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Carbonara bake

Mon, 1 June, 2020

Tagliatelle carbonara baked into a crispy, golden cake studded with green peas, cut into wedges like pizza. Carbonara al forno – maybe not the most orthodox pasta dish but irresistibly tasty.

tagliatelle carbonara bake

The cheesier the better

As everyone knows, the only thing better than pasta is pasta bake, or pasta al forno. Oven pasta dishes are deadly delicious, both those features because of the added cheese, baked to melt.

Mozzarella, Cheddar in a bastardised versions that we cook without pretending to be Italian, provolone which is simply divine or asiago which I can never buy in the UK.

Parmesan or Pecorino too, obviously, but we sprinkle that on top of the main body – extra cheese showered on top of a cheesy dish.

pasta bake alla carbonara

Cheese means calories

All that cheese makes the food heavenly but also (as it often goes together) hefty in calories. If you want to watch the intake a bit, this recipe might be the solution. I’ve been inspired by Smitten Kitchen’s spaghetti pie and I thought I could cut down on the eggs and cheese, making it rewarding but skinnier.

Bacon goes in, but not so much; just a little Pecorino and egg yolks only (though I know I’m being delusional in the last point thinking skipping egg white will make much difference).

Long strand pasta bake

Having never before tried to bake long pasta strands, I found it works absolutely fine. You can faff about trying to shape little nests in the baking dish but even if you dump the pasta into the dish in a dishevelled pile, it will be fine and you can always call the look ‘rustic’.

Tagliatelle, spaghetti, linguine, bucatini – whichever shapes you fancy. After all, all those shapes are chopped up lasagne sheets, if you think about it.

carbonara pasta bake

Extras in carbonara bake

Peas are not a classic in a carbonara, I admit freely. But a little greenery is always welcome in the company of creamy, baconey lunch or dinner.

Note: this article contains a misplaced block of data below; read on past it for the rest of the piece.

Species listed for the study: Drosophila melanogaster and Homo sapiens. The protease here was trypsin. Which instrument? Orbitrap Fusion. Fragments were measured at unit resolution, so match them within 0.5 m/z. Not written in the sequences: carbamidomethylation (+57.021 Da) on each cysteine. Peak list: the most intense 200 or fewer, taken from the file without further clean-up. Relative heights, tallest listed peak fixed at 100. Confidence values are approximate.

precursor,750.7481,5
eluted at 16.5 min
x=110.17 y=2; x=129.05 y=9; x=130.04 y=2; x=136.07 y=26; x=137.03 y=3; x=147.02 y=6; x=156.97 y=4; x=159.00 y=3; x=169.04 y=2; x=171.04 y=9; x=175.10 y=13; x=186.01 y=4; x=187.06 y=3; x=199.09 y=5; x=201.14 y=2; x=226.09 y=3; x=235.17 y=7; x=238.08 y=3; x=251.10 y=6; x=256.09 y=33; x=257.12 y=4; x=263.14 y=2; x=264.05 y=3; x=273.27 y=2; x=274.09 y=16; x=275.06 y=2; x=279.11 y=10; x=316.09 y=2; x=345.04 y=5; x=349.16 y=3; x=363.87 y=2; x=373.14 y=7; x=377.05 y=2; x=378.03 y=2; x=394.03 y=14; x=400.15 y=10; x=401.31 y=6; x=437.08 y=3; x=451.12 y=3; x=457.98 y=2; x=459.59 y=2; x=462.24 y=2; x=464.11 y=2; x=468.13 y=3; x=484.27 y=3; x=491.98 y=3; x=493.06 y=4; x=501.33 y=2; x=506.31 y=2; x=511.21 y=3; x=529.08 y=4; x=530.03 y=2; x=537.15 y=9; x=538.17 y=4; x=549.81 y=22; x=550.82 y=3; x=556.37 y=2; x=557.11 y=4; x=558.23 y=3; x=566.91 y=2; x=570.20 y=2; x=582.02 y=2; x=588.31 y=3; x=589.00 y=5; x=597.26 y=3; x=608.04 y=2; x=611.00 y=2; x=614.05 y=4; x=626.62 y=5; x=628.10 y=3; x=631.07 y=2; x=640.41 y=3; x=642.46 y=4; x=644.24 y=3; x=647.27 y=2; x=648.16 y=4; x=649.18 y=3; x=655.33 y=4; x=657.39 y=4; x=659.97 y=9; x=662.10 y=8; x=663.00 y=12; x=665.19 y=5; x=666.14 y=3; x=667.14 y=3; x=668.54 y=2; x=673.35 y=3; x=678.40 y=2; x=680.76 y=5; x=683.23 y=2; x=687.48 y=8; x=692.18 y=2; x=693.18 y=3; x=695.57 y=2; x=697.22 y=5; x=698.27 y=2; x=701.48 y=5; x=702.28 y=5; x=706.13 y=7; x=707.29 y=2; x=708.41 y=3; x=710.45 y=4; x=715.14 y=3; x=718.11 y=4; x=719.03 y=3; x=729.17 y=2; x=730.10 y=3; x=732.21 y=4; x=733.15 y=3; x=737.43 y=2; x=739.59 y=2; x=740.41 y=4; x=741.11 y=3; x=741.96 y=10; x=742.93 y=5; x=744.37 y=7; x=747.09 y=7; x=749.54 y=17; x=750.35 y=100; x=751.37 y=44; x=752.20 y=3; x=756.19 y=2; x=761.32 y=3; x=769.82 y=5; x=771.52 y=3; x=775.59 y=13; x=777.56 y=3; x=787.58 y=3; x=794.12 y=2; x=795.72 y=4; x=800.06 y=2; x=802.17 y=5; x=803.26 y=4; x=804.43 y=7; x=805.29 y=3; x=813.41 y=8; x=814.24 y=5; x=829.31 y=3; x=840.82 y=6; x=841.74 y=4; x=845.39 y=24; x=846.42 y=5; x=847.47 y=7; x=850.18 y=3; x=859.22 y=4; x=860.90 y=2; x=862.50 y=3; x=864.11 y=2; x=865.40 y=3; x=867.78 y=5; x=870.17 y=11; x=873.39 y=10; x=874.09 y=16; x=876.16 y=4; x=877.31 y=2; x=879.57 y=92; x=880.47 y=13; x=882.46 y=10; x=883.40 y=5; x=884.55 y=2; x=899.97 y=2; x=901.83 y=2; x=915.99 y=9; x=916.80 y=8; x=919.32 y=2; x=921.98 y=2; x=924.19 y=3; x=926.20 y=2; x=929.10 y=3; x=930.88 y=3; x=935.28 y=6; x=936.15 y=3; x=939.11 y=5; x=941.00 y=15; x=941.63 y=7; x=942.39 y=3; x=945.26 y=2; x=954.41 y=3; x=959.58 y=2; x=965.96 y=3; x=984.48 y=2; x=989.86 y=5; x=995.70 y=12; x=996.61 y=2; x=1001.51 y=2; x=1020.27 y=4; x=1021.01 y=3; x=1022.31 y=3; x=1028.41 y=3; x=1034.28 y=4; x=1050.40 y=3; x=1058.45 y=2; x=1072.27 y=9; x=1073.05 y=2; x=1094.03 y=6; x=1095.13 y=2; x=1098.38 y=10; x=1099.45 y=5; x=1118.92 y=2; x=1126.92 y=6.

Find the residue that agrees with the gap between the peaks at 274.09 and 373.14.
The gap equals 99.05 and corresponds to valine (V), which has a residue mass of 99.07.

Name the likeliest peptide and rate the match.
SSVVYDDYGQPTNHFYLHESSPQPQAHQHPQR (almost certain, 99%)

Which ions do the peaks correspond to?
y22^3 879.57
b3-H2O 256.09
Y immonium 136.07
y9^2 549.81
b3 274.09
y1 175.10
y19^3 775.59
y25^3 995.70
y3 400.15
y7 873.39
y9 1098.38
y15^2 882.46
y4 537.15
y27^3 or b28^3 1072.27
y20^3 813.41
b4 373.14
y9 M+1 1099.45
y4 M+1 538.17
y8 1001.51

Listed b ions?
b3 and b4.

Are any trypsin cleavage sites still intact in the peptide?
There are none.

You can replace peas with small broccoli florets or sliced green beans, sugar snaps or baby broad beans. Pecorino is my cheese of choice because it’s softer but go ahead and use Parmesan if that’s what you prefer or have in your pantry.

Carbonara bake

Servings: 2Time: 50 minutes


  • 3-4 rashers of pancetta or streaky bacon, finely chopped
  • 170g dried tagliatelle
  • salt
  • 2 egg yolks
  • 50g grated Pecorino cheese
  • 100g frozen peas, thawed
  • butter for the dish


1. Cook the bacon or pancetta in a skillet until crisp.


2. Boil the pasta in salted water 2 minutes shorter than the instruction on the package, al dente. Drain but reserve ½ cup cooking water.

3. Preheat the oven to 200C/400F/gas 6.

4. Place the egg yolks in a large bowl and add half the Pecorino. Add the pasta and toss energetically, adding a little of the pasta water, so the egg and cheese coat the pasta strands. Add the bacon and peas and toss well together.

carbonara with peas

5. Butter a round gratin dish, about 20-23cm in diameter. Turn the pasta into the dish, scraping the sauce and all the bits then twist it round in the dish with tongs to give it shape. Cover with remaining Pecorino.

how to make carbonara bake

6. Bake for 30 minutes until the top is crisp and golden brown and the pasta slightly pulls away from the sides of the dish. Cut into quarters and serve.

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Hello! I'm Anna Gaze, the Cuisine Fiend. Welcome to my recipe collection.

I have lots of recipes for you to choose from: healthy or indulgent, easy or more challenging, quick or involved - but always tasty.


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